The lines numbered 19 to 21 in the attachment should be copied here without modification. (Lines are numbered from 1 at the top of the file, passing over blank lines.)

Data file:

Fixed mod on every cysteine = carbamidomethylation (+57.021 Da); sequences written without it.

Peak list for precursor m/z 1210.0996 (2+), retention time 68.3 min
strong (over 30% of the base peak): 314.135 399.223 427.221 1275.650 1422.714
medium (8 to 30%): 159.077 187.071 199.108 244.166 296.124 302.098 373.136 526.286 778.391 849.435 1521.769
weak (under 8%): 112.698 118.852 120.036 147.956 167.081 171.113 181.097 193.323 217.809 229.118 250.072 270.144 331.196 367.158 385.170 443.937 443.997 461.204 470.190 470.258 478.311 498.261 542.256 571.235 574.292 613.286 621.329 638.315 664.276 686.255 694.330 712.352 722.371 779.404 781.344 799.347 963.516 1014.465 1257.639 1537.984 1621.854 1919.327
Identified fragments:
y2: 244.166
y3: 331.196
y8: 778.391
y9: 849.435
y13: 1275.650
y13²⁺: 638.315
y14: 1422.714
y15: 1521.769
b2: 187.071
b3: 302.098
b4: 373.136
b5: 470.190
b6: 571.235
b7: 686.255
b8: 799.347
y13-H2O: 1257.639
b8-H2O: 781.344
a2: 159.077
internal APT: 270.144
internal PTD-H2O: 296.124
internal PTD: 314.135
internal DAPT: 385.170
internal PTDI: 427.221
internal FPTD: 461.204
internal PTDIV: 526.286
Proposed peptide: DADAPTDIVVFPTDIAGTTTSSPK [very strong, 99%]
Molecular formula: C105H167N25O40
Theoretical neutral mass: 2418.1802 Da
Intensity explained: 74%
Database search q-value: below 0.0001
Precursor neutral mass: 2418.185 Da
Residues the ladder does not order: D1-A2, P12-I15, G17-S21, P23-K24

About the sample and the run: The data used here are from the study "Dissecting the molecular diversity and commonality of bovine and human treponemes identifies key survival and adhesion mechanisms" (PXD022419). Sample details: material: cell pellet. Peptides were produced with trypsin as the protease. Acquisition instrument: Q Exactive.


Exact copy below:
b6: 571.235
b7: 686.255
b8: 799.347